Mouthful is a relentlessly harrowing reminder that humanity is getting it dangerously wrong. Upon entering an intimate space crammed under the main body of Trafalgar Studios, the audience are cheerily told there will be an opportunity to eat cricket at the interval; as we sit down, an ominous projection states that “we need to produce more food globally by 2050 than we have done in the whole of human history”; and, over the next two hours, the cast of four are recycled in six different playwrights’ takes on the global food crisis, which vary in horror, humour, lightness, darkness, ridiculousness, seriousness and, of course, quality.
Organica by Pedro Miguel Rozo tells of idealistic Ruth’s decision to start an organic carrot farm in the Columbian countryside, much to the disappointment of her father, who thinks her stupid. In reaction to the remnants of war that she finds beneath the soil she loves, her moral simplicity does more harm than good. She realises her father was right: she should “grow up”. And so she should – but what do organic carrots have to do with misunderstanding the complexities of conflict? Is Organica a tirade against all green warriors or just the harmfully naïve? The problem is that I just don’t know what it was trying to say, but am certain we need more people caring enough to try to change things, not fewer. Isn’t that the whole point of Mouthful?
Chocolate is written by Bola Agbaje and features the most realistically greedy and lazy character in Mouthful. Rashida could not be more different to Ruth, though both are played by Alisha Bailey – a testament to her excellent range – and are both bloated stereotypes. Weight-obsessed Rashida whines to her weight-lifting boyfriend Steven that she is fat; he tells her to stop eating chocolate; she tells him to shut up as it is her “time of the month”. A genuinely amusing argument begins. Like chocolate, it’s sweet but nothing special. Bread on the Table by Lydia Adetunji, however, is a harrowing piece with two wildly opposing scenes played in tandem, both centred on a baguette sat upon a coolly lit table. In Tunisia, Tahar returns to his starving wife and baby, ashamed to be carrying only one baguette. In London, desperate Adam is not-so-slickly wining and dining Mason to convince her to invest in wheat, getting increasingly flustered about the inferior service and the pitifulness of the one baguette offered. It is an image hard-hitting enough to strike the audience into stillness, played with a beauty and sensitivity to match.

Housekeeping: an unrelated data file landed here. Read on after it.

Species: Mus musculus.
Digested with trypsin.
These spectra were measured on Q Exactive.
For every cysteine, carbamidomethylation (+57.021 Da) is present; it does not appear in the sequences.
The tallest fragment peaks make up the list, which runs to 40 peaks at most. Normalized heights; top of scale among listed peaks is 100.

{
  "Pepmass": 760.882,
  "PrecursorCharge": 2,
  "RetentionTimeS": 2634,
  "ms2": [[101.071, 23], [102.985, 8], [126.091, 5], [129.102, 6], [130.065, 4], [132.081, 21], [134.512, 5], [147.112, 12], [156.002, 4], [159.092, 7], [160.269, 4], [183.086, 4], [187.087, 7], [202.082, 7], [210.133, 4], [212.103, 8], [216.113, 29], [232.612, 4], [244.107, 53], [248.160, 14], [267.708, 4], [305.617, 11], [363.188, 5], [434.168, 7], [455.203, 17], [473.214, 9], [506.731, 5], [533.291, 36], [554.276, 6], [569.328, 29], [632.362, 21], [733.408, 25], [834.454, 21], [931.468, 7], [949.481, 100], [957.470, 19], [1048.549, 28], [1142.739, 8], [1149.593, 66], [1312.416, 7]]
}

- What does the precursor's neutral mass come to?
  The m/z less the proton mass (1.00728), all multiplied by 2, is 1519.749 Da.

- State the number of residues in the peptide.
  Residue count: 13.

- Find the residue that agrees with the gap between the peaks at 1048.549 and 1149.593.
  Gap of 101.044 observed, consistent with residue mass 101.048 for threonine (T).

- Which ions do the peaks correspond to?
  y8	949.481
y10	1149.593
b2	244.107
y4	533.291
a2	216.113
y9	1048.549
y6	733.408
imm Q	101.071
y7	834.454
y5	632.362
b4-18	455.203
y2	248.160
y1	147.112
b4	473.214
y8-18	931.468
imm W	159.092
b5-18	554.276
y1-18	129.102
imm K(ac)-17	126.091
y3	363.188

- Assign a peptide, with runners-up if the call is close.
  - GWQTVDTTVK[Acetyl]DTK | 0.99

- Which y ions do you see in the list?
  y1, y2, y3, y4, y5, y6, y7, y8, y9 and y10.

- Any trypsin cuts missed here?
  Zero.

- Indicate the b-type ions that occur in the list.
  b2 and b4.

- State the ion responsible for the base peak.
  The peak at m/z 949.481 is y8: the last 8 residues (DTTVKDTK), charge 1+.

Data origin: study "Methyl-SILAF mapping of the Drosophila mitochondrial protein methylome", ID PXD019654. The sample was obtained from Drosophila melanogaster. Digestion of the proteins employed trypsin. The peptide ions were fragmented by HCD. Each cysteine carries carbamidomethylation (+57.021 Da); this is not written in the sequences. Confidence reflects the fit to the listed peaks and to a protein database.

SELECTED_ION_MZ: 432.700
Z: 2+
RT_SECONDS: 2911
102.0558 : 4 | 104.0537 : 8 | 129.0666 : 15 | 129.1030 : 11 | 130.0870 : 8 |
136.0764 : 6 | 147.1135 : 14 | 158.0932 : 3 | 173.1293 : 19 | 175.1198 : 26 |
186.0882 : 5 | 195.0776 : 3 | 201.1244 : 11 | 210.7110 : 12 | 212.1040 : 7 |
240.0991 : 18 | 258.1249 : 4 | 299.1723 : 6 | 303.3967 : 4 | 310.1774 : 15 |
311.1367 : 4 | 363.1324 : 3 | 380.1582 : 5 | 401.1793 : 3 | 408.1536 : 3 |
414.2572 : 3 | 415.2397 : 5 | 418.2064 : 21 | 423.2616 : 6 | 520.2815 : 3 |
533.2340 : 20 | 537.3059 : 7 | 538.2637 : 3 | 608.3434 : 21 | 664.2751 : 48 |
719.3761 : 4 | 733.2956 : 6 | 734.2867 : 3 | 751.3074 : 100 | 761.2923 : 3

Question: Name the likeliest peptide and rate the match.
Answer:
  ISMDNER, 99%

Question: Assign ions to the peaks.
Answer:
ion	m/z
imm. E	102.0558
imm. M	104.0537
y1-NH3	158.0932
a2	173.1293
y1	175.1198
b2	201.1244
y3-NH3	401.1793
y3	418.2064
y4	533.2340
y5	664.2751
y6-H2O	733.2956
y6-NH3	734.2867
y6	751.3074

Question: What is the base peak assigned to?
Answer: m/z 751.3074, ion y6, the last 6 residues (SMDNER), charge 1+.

The Protectors by Clara Bayley launches us into a dystopian future where a tyrannical government uses disturbing measures to tackle the food crisis. It is tense, exciting and, at times, heart-warming. Yet sometimes it propels us too far into ridiculousness – set in 2040, a lot apparently happens in 25 years. After the cricket-laden interval, we are apparently not yet free of eating bugs, as the cast strut onto stage dressed as crickets singing ‘Try Me’. It is a misleading session of relaxation, laughter and a catchy tune before an even more bitter second half. 16 Pounds by Neil LaBute is a sickening yet horrifically mesmerising imagining of a future humanity at its most cruel. As one of the few in the world with a water supply, DiDi can do as she pleases to the desperately thirsty GoGo. She subjects him to demeaning conditions; holds up a cool, clear glass of water and spills his hope all over the floor as he whimpers; and tortures him over his daughter’s rape, his son’s death and the two measly containers of water he sacrificed them for. Like a lion tearing apart its prey with long-honed skill, Alisha Bailey is impossible to look away from. Robert Hands plays that prey as it should be played: pitiful, powerless and impossible to save.
Turned by Inua Ellams has a power unrivalled by the other pieces. Perhaps it is the simple, unassuming storytelling that leaves the audience so silent – or the triumphant acting both by Harry Lister Smith as the adorable, enthusiastic Sebastien, and Doña Croll as the wounded, determined Halima. Or maybe it is the poetic script: “Isah say all the cattle will die, he must get land back. Isah say he won’t let his mama starve…” Regardless of the source of its magic, Turned is a proud finish to an important collection that, though mainly comfortable in its professionalism, is amateurish in its more strange choices. For example, its decision to sometimes – but not always – use accents, and to select pieces with mixed tones that, when taken together, leave the audience a little confused. However, perhaps that confusion is appropriate: humanity really is in an uncertain, indecisive mess.
Mouthful is playing at Trafalgar Studios until 3 October. For more information and tickets, see the ATG tickets website.